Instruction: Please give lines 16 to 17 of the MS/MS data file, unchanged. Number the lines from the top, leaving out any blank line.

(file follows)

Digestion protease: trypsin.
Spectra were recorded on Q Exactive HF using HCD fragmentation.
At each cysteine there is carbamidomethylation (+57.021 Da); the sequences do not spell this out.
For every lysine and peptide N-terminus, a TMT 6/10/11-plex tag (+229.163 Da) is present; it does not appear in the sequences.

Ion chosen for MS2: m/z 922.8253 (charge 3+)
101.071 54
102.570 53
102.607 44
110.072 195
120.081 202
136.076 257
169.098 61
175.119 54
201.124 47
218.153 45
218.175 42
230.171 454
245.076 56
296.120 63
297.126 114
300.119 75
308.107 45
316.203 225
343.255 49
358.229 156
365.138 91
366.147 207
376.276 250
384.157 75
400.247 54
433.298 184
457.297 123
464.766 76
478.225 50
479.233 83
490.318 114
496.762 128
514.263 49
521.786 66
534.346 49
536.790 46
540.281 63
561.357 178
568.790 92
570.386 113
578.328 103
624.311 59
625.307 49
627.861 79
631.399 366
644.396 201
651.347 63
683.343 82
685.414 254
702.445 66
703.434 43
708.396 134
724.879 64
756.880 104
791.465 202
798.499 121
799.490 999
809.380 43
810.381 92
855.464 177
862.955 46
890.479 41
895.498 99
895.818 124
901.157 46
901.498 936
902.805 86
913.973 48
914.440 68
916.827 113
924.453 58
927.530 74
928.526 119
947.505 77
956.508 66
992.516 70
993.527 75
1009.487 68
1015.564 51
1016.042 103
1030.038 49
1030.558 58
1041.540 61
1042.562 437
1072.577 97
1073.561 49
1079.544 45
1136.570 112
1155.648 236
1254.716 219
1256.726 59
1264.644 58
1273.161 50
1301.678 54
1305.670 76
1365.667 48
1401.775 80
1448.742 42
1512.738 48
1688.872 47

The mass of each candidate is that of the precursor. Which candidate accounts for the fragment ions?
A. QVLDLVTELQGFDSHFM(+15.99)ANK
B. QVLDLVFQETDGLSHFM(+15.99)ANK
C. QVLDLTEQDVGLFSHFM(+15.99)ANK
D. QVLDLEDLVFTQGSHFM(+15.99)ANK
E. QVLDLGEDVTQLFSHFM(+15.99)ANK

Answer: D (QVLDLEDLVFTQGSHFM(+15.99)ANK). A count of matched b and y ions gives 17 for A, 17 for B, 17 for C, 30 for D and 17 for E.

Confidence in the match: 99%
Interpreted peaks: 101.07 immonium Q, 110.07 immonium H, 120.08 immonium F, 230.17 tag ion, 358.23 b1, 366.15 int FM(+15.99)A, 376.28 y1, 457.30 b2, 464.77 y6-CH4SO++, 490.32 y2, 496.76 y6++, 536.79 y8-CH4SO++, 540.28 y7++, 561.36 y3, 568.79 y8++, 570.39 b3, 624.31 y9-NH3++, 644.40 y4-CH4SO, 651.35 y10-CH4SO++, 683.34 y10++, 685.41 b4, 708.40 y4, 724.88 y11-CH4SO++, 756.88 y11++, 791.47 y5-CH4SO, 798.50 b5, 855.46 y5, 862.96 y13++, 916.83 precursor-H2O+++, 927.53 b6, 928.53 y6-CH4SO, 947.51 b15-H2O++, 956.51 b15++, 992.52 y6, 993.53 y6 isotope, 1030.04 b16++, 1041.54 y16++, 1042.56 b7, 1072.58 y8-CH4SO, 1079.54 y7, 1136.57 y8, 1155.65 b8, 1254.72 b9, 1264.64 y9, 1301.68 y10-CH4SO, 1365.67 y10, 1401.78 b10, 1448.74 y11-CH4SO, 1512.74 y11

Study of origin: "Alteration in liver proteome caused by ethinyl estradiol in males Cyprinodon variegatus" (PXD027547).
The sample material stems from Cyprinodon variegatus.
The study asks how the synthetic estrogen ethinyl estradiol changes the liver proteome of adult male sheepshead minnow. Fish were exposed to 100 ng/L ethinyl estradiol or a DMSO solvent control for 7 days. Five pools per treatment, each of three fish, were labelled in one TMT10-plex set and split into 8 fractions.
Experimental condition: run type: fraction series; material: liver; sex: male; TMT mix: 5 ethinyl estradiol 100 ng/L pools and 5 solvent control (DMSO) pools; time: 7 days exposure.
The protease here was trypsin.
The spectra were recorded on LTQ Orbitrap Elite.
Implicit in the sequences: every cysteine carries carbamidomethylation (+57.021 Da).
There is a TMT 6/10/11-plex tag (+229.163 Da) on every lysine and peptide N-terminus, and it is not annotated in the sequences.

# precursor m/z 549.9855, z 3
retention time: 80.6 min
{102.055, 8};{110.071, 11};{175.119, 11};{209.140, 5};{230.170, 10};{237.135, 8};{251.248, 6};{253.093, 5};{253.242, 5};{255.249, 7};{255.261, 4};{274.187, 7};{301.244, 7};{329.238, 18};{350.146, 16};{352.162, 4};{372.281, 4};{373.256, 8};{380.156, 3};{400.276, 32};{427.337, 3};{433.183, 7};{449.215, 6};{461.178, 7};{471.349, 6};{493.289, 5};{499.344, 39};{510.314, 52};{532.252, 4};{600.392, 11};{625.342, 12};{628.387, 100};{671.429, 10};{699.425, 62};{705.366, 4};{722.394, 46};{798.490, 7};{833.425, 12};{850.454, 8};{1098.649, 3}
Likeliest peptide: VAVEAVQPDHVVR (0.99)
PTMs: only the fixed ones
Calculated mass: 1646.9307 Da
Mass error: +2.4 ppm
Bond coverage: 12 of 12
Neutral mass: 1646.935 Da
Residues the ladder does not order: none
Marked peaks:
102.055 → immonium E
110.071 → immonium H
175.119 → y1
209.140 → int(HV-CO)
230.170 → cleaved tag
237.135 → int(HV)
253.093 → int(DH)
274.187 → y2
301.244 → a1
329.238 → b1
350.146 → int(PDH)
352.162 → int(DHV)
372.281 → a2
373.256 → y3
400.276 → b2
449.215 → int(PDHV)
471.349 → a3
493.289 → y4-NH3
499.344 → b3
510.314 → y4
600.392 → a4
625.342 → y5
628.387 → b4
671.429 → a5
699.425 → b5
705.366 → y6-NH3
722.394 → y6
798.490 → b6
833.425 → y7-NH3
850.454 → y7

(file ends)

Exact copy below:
218.175 42
230.171 454